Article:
Furthering reformsThere are many announcements in this budget that further the process of economic reforms. An important one is the phase-out of FIPB. This will ease the flow of FDI through transparent and automated processes. The simplification of labour laws into codes is laudable. This should enhance the ease of doing business and help employment creating sectors. The creation of a Model law on contract farming promises to be another important beginning. It can potentially be a game-changer for enhancing farm productivity and infusion of capital and technology into the sector.
The divestment target for FY18, at Rs. 72,500 crore, is an ambitious one. However, the Government seems to be looking at a revised mechanism for time-bound listing of CPSEs and leveraging the ETF mode for divestment. It would help in unlocking a lot of value. Some of the potential value-unlocking targets were already mentioned in the Budget — including listing of the railways’ select enterprises and creation of an integrated public sector oil major. The latter would create an Indian giant, with a strong muscle-power to undertake large investments in the oil and gas sectors in India and abroad. Overall, the divestment game-plan would help balance the fiscal arithmetic and result in more efficiencies and enhanced professionalism in PSUs
On the social and political front, the big reforms pertain to the comprehensive concept of political funding. The two needs, of discouraging cash donations and maintaining the requirement of secrecy as to the political party to which a donation is being made, seem to have been achieved through the concept of electoral bonds. It should go a long way in making our political process cleaner.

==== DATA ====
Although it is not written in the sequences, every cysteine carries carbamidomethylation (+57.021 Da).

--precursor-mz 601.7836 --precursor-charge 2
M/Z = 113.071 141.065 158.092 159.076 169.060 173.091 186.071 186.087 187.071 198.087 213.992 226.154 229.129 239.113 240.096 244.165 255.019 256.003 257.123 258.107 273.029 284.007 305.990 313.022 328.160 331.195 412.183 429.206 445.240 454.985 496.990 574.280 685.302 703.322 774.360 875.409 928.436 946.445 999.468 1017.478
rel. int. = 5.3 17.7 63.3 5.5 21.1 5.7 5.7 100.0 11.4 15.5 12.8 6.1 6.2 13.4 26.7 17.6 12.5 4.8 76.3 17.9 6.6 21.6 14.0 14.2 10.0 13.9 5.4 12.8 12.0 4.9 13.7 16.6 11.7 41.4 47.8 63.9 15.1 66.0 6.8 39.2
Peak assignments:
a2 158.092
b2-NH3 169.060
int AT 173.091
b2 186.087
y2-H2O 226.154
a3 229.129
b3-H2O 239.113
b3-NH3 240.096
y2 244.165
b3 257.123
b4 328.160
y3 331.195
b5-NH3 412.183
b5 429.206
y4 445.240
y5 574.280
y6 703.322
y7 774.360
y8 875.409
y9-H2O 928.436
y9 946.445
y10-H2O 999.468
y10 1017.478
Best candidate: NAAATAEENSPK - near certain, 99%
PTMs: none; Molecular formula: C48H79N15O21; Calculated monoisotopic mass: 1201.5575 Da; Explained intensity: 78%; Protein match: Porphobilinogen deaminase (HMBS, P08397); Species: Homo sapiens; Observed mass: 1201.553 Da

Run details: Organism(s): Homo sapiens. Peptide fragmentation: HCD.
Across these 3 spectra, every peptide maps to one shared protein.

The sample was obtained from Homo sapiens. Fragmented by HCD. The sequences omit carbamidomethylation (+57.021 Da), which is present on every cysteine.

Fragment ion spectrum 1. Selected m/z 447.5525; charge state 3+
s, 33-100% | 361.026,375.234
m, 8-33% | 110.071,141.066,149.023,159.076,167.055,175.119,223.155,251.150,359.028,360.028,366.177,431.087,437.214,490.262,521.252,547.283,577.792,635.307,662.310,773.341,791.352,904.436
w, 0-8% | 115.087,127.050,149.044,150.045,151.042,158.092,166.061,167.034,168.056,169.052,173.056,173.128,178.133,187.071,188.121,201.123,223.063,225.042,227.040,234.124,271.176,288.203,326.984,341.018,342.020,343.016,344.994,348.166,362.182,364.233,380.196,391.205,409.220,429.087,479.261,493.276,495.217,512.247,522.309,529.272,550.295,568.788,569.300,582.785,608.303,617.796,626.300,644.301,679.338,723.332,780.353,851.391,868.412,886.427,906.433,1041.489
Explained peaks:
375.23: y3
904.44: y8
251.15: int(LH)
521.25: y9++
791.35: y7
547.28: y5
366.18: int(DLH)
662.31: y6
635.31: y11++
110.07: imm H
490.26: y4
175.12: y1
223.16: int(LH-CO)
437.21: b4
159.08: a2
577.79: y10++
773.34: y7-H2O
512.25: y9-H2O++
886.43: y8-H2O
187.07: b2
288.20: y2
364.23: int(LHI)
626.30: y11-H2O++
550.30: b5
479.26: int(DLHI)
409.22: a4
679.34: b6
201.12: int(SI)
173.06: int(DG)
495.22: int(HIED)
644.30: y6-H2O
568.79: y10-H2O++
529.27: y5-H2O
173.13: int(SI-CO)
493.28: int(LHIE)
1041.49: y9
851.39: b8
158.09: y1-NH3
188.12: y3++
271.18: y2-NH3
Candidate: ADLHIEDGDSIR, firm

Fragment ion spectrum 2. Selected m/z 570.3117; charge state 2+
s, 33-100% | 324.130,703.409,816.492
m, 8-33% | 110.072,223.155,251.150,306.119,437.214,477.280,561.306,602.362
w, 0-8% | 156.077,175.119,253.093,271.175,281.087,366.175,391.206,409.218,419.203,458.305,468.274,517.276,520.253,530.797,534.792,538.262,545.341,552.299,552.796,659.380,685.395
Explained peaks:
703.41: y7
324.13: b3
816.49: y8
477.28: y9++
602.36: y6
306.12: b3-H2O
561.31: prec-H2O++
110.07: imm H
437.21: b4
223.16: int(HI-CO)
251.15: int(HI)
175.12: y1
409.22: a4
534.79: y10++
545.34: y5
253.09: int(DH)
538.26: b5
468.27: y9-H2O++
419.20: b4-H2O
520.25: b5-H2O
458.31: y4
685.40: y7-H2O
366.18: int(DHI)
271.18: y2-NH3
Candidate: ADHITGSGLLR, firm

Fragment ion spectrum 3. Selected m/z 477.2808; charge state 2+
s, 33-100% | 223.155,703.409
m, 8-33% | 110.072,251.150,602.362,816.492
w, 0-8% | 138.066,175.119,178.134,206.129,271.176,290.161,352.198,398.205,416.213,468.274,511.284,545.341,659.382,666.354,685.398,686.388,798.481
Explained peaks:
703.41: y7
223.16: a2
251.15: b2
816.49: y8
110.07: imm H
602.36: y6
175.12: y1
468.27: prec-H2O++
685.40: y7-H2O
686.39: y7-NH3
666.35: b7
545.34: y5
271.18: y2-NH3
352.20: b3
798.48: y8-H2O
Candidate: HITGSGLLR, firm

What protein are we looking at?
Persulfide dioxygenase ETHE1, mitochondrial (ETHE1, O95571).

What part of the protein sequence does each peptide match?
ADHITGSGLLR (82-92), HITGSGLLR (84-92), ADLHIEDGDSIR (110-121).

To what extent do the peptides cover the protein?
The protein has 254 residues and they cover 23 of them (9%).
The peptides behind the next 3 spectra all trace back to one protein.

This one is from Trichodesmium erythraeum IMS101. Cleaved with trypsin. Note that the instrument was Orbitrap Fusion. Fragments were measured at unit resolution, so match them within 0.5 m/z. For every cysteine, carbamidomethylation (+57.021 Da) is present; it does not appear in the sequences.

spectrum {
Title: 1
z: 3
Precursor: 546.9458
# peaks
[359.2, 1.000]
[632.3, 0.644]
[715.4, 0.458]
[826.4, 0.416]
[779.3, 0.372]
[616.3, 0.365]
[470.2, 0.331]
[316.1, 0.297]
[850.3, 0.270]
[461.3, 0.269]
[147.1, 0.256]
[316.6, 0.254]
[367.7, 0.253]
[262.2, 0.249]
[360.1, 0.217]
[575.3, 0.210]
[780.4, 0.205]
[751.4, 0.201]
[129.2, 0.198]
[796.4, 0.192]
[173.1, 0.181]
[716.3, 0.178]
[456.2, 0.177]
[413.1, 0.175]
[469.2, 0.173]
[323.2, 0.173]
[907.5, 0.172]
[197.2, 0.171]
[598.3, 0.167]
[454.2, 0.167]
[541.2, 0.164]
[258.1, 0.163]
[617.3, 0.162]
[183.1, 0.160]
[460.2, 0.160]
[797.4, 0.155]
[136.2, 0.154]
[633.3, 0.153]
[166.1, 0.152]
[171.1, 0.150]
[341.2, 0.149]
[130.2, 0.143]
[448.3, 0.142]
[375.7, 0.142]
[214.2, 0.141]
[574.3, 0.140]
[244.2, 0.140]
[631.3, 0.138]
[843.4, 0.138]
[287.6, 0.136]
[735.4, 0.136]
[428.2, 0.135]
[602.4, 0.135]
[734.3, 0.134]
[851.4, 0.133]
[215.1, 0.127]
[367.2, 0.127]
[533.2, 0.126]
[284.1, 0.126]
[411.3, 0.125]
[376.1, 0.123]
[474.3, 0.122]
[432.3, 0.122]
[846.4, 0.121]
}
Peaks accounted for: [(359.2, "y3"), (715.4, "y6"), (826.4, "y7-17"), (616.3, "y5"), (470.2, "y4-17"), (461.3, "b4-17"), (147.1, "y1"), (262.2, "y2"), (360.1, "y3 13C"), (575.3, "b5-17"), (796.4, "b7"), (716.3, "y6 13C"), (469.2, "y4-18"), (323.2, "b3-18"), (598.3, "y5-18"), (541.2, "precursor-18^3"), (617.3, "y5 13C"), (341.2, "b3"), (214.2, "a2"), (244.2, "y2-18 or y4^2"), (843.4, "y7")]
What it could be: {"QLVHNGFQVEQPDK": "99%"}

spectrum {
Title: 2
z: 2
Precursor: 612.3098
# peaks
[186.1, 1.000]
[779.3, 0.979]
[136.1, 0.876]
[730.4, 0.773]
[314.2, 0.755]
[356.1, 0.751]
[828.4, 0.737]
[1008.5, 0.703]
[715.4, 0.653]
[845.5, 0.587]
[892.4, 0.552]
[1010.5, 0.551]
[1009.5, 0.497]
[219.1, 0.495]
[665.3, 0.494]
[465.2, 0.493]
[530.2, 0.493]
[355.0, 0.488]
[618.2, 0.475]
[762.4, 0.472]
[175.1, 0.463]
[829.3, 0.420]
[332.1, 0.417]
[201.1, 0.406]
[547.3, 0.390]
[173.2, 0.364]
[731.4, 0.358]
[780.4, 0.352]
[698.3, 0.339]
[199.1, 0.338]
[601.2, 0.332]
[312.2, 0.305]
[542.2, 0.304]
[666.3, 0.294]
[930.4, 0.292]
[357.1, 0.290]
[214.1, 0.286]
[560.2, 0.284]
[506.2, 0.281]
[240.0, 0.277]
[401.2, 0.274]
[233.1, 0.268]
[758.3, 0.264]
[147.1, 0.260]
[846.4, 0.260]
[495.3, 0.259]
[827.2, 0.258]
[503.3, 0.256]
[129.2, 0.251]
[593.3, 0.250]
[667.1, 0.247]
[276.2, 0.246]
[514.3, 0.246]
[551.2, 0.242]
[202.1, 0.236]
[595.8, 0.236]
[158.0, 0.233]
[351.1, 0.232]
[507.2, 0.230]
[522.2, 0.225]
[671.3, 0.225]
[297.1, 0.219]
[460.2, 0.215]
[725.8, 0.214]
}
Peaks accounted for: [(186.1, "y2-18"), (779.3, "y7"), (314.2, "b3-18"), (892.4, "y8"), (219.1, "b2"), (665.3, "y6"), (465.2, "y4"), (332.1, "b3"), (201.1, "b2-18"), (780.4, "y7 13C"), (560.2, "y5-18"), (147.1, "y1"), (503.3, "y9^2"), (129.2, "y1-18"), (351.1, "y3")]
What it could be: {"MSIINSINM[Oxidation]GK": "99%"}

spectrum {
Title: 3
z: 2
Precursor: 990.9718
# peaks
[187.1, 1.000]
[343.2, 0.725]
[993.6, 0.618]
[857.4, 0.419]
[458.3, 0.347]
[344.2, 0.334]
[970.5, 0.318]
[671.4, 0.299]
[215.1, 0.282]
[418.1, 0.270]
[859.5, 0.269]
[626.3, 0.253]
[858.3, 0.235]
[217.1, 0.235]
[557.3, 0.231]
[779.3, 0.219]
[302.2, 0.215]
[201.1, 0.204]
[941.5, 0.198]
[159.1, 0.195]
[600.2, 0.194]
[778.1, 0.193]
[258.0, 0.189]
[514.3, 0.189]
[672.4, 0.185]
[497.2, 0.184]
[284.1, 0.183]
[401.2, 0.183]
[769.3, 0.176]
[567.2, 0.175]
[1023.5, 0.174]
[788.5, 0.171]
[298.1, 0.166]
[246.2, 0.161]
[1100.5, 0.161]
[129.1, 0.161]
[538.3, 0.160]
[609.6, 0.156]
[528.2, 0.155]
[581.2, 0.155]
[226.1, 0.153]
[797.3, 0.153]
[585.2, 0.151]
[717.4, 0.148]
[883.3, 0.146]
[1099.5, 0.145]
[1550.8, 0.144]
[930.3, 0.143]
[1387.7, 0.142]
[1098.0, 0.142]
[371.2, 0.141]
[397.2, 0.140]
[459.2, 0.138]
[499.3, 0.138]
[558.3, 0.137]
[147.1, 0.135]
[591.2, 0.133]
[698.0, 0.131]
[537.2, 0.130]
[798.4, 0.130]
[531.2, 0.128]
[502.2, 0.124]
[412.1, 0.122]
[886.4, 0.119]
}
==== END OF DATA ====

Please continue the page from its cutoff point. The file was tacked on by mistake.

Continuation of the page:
The finance minister also enunciated a number of steps to discourage cash transactions and to encourage the digital mode of payments — taking recourse to the carrot-and-stick method. The tax sops given for the equipments that form part of the digital payment infrastructure, launch of Aadhaar Pay and creation of a Payments Regulatory Board in the RBI are all enablers in the move towards a digital economy.
These steps constitute a natural follow-up to the process that has been set in motion since demonetisation. Over time, this should help make India a tax-compliant society and in realising the conversion of the informal economy into the formal economy.
Overall, the Budget carries forward the previously announced priorities of the Government, and continuing reforms. It should help the economy rebound faster in FY18 and to move forward on our medium-term objectives of a poverty-free, growth-enabled and cleaner society.
By Kumar Mangalam Birla, Chairman, Aditya Birla Group
Dr. Pragnya RamGroup Executive President, Corporate Communications & CSRAditya Birla Management Corporation Private LimitedAditya Birla Centre, 1st Floor, 'C' WingS.K. Ahire Marg, WorliMumbai 400 030.